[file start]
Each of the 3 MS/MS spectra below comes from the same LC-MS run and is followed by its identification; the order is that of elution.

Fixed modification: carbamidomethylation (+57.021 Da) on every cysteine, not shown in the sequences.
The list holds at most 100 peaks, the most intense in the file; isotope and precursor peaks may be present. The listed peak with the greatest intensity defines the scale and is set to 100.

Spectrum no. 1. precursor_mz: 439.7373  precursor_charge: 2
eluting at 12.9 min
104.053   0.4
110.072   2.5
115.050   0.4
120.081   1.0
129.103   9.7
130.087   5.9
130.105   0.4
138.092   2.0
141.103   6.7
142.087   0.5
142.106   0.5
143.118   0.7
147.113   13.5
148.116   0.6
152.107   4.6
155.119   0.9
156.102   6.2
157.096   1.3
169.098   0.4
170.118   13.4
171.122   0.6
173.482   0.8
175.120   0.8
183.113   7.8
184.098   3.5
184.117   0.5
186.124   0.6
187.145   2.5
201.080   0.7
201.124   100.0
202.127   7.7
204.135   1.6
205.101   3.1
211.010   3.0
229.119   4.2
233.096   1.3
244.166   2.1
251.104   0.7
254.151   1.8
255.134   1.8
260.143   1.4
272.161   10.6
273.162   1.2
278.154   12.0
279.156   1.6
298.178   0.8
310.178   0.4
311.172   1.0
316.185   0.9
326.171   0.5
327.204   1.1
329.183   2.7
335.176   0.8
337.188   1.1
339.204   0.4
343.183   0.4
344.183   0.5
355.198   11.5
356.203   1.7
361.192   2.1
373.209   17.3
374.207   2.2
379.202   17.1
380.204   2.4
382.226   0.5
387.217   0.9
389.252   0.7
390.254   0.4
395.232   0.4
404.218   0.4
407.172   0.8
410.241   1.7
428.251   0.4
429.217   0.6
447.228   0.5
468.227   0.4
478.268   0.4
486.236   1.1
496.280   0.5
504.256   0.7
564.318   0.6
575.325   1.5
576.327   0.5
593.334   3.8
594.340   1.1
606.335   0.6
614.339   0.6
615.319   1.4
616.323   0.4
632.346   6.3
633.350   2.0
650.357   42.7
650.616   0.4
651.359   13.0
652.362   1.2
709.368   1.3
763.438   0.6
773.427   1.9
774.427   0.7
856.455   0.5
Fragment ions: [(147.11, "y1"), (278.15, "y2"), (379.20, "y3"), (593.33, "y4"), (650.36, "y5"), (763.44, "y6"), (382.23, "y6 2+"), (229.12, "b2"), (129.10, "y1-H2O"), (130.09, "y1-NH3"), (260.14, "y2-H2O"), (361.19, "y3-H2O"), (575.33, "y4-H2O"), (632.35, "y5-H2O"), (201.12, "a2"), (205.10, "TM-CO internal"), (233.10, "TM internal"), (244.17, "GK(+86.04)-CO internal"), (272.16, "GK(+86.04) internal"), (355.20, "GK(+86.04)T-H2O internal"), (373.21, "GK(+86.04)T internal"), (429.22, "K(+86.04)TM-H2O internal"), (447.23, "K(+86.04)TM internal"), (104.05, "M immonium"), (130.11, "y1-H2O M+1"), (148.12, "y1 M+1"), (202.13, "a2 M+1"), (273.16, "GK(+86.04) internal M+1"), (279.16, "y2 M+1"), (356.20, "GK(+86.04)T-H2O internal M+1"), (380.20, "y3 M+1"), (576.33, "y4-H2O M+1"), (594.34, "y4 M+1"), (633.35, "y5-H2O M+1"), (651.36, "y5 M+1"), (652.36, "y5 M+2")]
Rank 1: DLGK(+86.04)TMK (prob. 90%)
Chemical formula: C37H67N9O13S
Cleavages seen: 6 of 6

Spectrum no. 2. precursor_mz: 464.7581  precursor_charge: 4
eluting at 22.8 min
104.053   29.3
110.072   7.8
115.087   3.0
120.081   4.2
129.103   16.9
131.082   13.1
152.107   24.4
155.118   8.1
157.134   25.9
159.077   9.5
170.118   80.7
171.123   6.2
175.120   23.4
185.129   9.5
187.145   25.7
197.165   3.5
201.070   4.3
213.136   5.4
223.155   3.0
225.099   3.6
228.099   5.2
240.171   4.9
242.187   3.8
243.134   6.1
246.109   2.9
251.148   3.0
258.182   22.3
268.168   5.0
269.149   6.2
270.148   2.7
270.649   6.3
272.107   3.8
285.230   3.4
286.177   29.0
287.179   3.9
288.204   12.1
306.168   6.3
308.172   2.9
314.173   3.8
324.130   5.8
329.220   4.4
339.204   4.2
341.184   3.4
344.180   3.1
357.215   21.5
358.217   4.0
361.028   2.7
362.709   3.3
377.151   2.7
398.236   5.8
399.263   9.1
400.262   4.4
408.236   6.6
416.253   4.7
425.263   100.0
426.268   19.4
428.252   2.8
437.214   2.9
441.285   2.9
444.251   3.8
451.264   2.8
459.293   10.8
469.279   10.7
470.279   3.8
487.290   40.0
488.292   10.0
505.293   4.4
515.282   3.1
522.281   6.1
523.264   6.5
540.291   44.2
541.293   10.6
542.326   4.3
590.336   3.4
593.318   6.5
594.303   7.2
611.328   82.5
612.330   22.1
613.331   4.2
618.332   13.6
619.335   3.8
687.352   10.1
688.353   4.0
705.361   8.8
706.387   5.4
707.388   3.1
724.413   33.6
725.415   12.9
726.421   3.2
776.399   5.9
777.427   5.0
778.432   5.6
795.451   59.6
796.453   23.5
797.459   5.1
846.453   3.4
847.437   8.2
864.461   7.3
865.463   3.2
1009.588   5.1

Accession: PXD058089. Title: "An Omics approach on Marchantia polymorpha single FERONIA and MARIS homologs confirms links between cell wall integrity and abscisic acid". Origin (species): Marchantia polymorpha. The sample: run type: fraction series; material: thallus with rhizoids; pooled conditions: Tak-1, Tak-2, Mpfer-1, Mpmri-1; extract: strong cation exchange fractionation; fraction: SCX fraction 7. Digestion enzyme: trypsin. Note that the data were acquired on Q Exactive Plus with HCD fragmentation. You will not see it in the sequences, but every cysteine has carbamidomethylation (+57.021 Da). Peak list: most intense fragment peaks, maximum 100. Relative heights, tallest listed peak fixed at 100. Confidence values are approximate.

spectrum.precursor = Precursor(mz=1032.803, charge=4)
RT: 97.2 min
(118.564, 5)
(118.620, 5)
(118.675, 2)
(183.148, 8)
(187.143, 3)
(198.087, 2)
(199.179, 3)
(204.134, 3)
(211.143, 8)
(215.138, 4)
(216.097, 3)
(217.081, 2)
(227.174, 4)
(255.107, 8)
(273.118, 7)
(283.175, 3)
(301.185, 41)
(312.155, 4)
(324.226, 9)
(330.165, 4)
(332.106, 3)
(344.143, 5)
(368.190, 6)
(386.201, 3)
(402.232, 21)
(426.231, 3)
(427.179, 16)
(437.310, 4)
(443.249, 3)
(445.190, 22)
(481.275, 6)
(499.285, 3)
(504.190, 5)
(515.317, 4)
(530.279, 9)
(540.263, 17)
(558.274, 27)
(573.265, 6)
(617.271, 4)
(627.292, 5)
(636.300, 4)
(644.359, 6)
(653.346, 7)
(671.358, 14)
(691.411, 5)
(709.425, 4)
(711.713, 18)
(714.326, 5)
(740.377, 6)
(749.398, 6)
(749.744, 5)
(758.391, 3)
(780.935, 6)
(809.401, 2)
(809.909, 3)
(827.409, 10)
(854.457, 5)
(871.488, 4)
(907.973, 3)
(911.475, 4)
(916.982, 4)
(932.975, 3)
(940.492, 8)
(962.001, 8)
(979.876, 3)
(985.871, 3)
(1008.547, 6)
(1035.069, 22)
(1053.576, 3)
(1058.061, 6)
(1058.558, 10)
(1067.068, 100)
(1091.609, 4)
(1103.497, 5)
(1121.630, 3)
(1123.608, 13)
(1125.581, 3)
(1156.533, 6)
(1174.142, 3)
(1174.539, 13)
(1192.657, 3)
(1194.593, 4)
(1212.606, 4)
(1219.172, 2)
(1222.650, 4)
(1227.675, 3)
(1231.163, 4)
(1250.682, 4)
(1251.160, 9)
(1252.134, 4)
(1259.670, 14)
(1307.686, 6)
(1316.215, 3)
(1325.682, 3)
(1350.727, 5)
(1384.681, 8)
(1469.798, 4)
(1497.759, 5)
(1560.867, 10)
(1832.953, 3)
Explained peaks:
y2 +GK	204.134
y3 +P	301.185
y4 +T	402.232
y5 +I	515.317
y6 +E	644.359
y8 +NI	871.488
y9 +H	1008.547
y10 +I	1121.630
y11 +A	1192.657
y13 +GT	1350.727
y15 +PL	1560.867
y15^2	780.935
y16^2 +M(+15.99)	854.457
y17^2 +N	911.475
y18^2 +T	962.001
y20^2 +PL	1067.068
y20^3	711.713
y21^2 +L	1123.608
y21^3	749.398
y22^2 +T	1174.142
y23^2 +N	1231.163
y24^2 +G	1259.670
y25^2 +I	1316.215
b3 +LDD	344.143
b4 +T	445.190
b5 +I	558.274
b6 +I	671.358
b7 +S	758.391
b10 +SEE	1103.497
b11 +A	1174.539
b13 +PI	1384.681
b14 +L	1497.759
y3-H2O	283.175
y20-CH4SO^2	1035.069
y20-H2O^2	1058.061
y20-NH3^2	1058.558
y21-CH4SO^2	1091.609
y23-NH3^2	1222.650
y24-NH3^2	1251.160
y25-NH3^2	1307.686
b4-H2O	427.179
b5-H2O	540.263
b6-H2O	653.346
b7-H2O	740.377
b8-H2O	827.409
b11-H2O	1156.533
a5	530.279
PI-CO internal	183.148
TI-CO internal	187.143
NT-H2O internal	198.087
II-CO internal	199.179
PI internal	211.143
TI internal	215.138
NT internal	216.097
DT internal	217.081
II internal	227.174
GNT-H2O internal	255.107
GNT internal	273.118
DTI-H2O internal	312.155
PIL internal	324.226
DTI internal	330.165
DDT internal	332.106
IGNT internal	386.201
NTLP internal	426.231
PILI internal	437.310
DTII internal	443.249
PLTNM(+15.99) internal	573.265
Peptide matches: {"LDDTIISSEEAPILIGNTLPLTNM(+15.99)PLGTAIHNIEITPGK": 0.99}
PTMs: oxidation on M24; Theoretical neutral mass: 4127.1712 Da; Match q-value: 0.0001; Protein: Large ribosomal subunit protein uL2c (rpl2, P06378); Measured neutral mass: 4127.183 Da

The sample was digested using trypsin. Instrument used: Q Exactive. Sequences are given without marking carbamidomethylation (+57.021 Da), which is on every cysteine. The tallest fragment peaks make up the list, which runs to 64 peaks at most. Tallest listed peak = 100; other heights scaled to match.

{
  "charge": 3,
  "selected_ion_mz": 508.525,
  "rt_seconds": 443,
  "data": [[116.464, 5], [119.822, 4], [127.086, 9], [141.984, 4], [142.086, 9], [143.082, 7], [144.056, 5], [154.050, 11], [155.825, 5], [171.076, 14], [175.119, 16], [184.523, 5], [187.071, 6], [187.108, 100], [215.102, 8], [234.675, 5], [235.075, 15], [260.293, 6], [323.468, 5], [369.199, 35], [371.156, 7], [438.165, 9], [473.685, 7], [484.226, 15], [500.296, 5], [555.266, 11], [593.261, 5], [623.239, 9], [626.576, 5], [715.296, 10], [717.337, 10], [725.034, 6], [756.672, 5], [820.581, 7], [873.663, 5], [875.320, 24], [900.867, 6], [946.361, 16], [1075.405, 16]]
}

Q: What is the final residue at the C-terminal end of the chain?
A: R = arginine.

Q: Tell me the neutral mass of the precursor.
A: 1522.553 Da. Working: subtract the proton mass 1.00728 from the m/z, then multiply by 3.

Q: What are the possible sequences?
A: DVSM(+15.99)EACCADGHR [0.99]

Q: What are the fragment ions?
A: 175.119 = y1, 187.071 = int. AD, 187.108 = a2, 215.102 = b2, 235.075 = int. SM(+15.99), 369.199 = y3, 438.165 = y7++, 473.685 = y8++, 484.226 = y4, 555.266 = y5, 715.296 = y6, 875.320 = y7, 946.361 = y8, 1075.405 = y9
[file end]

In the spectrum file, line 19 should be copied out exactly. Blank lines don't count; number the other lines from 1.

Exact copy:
148.116   0.6